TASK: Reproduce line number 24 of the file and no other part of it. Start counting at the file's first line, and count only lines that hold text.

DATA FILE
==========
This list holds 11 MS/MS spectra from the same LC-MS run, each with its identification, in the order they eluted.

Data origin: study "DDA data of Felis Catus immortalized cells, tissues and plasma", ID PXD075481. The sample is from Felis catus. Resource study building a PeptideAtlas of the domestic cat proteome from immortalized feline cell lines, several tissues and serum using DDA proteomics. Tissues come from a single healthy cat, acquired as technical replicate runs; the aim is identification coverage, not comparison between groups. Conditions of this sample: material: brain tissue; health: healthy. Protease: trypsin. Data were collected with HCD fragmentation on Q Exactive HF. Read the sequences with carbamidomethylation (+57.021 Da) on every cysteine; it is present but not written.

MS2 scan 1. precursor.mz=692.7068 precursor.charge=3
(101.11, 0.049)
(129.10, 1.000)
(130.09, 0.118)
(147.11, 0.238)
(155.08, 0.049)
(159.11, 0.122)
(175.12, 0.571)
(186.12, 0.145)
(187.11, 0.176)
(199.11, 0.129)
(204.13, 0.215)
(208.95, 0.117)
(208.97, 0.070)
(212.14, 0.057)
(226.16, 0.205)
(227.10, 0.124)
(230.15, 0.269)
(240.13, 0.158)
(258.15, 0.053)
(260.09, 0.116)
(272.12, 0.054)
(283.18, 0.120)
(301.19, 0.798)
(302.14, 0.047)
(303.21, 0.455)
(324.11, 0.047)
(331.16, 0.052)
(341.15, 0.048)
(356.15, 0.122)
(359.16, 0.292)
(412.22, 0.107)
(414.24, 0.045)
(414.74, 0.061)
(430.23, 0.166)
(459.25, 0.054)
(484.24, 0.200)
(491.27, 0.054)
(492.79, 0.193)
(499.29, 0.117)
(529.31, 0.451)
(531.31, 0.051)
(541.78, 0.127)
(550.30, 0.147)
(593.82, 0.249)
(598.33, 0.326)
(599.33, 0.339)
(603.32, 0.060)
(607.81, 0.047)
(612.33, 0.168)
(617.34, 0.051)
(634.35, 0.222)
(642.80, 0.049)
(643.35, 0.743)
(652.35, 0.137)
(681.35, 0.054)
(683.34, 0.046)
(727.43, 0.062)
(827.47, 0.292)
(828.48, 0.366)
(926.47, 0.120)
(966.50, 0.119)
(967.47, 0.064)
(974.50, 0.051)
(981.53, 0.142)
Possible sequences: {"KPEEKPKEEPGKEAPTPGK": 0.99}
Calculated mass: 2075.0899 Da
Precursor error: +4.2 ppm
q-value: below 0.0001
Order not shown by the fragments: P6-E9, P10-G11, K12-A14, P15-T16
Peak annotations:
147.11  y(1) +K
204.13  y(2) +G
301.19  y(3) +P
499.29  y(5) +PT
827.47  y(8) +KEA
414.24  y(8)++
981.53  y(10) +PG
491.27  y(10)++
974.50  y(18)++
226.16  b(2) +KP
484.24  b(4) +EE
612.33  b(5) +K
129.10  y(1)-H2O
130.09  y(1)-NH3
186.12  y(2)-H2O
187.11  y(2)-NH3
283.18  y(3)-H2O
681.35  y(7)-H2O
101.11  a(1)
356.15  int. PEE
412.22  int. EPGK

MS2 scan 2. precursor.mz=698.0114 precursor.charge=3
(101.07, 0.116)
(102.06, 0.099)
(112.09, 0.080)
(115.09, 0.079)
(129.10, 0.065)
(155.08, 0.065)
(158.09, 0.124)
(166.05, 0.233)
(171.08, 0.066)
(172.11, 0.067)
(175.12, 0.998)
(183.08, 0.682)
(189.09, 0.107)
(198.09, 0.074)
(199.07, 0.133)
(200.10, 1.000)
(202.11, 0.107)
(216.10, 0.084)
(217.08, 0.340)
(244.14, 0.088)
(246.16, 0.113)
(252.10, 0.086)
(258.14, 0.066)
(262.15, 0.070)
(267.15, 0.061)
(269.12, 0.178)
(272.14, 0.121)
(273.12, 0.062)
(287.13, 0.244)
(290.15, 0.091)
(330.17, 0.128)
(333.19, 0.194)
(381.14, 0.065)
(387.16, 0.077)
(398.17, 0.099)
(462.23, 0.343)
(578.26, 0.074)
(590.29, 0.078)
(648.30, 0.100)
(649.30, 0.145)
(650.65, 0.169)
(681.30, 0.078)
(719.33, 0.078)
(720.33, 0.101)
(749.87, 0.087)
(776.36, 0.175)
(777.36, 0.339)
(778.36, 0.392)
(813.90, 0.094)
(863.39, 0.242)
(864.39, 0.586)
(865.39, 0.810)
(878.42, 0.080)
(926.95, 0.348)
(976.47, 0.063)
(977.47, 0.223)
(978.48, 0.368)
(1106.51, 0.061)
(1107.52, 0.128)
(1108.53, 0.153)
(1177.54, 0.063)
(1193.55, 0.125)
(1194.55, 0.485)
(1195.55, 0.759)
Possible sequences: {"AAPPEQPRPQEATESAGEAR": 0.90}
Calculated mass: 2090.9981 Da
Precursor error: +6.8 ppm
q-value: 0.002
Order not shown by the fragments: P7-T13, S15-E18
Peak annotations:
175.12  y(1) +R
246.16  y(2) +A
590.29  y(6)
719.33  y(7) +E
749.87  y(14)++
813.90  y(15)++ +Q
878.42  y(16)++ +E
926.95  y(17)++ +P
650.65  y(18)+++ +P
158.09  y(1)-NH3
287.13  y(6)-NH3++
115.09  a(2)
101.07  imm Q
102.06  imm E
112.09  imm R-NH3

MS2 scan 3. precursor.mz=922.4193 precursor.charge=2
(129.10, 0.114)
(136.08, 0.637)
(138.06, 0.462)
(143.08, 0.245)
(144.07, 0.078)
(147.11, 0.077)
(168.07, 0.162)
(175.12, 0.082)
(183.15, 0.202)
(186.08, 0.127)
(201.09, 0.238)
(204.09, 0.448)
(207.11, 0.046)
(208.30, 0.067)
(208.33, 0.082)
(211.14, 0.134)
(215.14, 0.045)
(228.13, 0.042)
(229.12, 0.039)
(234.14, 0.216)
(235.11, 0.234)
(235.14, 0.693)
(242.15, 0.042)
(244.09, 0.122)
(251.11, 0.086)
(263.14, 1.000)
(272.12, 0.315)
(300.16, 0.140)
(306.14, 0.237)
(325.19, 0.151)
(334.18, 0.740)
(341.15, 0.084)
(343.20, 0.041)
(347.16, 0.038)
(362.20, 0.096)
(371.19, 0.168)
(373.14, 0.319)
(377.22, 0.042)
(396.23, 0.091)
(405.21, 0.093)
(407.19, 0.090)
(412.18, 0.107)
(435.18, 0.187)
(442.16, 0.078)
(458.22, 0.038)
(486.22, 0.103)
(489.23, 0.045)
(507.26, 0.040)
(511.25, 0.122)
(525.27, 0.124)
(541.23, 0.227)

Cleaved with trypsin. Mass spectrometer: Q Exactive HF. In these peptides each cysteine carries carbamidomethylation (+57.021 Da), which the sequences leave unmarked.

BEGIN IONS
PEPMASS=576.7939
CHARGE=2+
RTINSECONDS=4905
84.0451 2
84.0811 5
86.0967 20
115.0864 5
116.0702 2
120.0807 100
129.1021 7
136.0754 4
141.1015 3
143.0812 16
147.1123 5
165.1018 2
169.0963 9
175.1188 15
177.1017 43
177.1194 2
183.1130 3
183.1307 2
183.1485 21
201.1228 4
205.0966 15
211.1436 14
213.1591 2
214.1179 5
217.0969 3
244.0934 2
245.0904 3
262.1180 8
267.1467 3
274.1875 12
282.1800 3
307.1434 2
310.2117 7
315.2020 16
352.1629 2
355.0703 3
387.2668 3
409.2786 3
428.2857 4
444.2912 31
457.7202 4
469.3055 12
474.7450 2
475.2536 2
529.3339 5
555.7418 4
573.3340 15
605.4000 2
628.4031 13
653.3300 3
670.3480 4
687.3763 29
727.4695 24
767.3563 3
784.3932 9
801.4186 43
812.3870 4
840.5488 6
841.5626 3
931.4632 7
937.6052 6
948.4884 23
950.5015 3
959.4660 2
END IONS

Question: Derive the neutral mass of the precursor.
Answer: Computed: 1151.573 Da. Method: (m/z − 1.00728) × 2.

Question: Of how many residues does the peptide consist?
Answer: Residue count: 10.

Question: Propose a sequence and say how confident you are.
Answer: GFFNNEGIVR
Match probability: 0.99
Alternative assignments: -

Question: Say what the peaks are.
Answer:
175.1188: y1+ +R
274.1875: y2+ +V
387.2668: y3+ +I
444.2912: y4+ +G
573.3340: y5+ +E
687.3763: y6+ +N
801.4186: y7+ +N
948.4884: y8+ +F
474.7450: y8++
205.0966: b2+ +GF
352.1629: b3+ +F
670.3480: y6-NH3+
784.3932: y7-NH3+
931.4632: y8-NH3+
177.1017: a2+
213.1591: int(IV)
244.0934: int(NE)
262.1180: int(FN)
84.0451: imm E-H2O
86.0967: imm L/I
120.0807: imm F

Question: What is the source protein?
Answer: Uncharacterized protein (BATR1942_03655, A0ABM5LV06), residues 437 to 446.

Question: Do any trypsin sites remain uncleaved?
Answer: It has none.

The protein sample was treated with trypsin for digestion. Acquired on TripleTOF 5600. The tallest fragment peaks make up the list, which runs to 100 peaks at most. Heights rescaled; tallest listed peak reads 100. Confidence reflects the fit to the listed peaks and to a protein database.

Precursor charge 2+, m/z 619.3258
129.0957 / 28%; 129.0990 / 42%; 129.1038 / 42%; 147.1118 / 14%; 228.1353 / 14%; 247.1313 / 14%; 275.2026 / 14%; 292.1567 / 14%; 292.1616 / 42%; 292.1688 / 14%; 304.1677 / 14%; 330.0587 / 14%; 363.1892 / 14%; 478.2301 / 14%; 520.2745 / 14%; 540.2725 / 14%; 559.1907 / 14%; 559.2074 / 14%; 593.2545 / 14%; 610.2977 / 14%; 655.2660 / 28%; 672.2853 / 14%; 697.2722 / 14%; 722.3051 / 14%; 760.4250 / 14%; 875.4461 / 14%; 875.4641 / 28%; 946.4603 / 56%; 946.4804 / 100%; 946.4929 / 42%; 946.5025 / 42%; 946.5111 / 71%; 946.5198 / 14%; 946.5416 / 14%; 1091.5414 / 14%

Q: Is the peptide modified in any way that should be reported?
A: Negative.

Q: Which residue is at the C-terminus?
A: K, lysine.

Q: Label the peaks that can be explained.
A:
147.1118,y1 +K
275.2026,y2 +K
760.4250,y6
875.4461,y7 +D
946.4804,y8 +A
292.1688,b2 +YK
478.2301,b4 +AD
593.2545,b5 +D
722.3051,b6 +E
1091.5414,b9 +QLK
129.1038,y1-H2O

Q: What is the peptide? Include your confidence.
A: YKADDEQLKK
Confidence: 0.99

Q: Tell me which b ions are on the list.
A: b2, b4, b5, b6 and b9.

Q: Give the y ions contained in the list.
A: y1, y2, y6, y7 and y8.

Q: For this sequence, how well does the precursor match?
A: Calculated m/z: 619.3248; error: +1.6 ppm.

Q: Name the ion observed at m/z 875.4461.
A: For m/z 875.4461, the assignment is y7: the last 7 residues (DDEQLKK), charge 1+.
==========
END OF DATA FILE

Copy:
(272.12, 0.054)